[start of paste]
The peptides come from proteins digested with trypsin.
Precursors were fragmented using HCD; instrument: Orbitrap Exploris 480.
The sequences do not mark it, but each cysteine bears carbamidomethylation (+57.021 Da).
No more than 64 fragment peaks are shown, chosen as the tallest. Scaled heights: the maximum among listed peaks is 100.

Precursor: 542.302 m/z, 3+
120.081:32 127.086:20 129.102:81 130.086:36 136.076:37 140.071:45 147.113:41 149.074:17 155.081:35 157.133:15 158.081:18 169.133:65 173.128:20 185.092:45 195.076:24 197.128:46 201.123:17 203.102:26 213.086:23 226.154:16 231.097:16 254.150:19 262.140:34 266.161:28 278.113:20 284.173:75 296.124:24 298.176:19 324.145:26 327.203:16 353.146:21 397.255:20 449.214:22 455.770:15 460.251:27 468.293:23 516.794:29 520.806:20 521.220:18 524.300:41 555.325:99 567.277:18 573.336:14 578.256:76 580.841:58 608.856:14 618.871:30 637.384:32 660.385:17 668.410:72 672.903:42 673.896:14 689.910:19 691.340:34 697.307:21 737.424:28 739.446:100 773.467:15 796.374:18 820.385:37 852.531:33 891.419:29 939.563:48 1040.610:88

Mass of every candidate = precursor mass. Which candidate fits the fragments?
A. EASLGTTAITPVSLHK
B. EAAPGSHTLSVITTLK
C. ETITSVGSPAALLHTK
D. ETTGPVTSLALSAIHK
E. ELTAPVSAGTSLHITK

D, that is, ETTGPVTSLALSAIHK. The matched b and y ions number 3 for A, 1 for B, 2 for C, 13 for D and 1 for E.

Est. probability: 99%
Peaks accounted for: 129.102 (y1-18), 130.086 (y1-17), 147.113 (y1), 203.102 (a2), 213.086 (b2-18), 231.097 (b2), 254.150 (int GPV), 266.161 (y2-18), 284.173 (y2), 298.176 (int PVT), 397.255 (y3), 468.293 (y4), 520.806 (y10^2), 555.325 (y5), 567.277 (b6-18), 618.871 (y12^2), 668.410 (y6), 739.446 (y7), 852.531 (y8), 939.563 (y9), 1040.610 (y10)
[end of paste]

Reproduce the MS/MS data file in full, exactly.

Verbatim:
The peptides come from proteins digested with trypsin.
Precursors were fragmented using HCD; instrument: Orbitrap Exploris 480.
The sequences do not mark it, but each cysteine bears carbamidomethylation (+57.021 Da).
No more than 64 fragment peaks are shown, chosen as the tallest. Scaled heights: the maximum among listed peaks is 100.

Precursor: 542.302 m/z, 3+
120.081:32 127.086:20 129.102:81 130.086:36 136.076:37 140.071:45 147.113:41 149.074:17 155.081:35 157.133:15 158.081:18 169.133:65 173.128:20 185.092:45 195.076:24 197.128:46 201.123:17 203.102:26 213.086:23 226.154:16 231.097:16 254.150:19 262.140:34 266.161:28 278.113:20 284.173:75 296.124:24 298.176:19 324.145:26 327.203:16 353.146:21 397.255:20 449.214:22 455.770:15 460.251:27 468.293:23 516.794:29 520.806:20 521.220:18 524.300:41 555.325:99 567.277:18 573.336:14 578.256:76 580.841:58 608.856:14 618.871:30 637.384:32 660.385:17 668.410:72 672.903:42 673.896:14 689.910:19 691.340:34 697.307:21 737.424:28 739.446:100 773.467:15 796.374:18 820.385:37 852.531:33 891.419:29 939.563:48 1040.610:88

Mass of every candidate = precursor mass. Which candidate fits the fragments?
A. EASLGTTAITPVSLHK
B. EAAPGSHTLSVITTLK
C. ETITSVGSPAALLHTK
D. ETTGPVTSLALSAIHK
E. ELTAPVSAGTSLHITK

D, that is, ETTGPVTSLALSAIHK. The matched b and y ions number 3 for A, 1 for B, 2 for C, 13 for D and 1 for E.

Est. probability: 99%
Peaks accounted for: 129.102 (y1-18), 130.086 (y1-17), 147.113 (y1), 203.102 (a2), 213.086 (b2-18), 231.097 (b2), 254.150 (int GPV), 266.161 (y2-18), 284.173 (y2), 298.176 (int PVT), 397.255 (y3), 468.293 (y4), 520.806 (y10^2), 555.325 (y5), 567.277 (b6-18), 618.871 (y12^2), 668.410 (y6), 739.446 (y7), 852.531 (y8), 939.563 (y9), 1040.610 (y10)